Here is a point-by-point description of how to write a query letter.
Know the target.
* Study any publication before submiting a query letter.
* Get writer’s guidelines for the publication if they are available.
* Study the publication’s masthead (that small print windy page on the backside of the title or index page) to identify the appropriate editor for the query. Do not rely on Writer’s Market! Editors change jobs frequently. Also, sending a health query to the fashion editor smacks of unprofessionalism.
* Sending the same subject query to more than one publication is okay, as long as they do not compete. Take the time to make sure the subject is appropriate for both publications. Do not use a form letter.
The query letter should have a professional look.
* There should be no spelling or grammar errors. Do NOT rely on a word processing program's spelling or grammar checker. They won't catch homonyms or run-on sentences.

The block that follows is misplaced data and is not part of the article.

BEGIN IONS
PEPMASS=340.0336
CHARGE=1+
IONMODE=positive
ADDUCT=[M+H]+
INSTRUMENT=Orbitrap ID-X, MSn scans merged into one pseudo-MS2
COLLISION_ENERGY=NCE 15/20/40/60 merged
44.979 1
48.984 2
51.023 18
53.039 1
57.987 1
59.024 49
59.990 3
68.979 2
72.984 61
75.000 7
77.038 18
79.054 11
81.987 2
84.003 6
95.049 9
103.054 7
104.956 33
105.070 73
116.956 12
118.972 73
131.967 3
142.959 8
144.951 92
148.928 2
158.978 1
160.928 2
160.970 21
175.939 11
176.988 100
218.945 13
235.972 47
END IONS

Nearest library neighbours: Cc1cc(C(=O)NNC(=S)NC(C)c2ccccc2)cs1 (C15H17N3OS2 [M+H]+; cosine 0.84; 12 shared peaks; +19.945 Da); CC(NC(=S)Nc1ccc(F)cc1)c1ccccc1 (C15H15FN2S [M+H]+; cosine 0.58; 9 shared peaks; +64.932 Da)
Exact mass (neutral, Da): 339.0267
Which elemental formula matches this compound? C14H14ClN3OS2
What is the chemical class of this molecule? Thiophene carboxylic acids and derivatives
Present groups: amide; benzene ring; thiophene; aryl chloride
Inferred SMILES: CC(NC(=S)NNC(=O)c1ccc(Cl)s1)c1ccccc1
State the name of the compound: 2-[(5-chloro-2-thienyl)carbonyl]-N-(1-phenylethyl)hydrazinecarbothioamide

* Include the date on the letter. This can be important later if a specific article slant is poached or there are crosses in communications.
* It should be addressed to the appropriate editor. Use their full name and do not use Mr. Mrs. or otherwise. This is particularly important if the name is unisex or contains initials. The exception is Dr. or other professional title, then use Dr. Chris Smith.
* The publication name and address should be correct. Mail gone astray only wastes postage.
* The salutation should be formal. "Dear Chris Doe," is the standard.
* If mailed, the paper and the letterhead should be clean and professional. No hearts and flowers or other graphics. Standard 8 1/2” x 11” paper in legal-size envelopes should be used.
* Single-space paragraphs and double-space between paragraphs.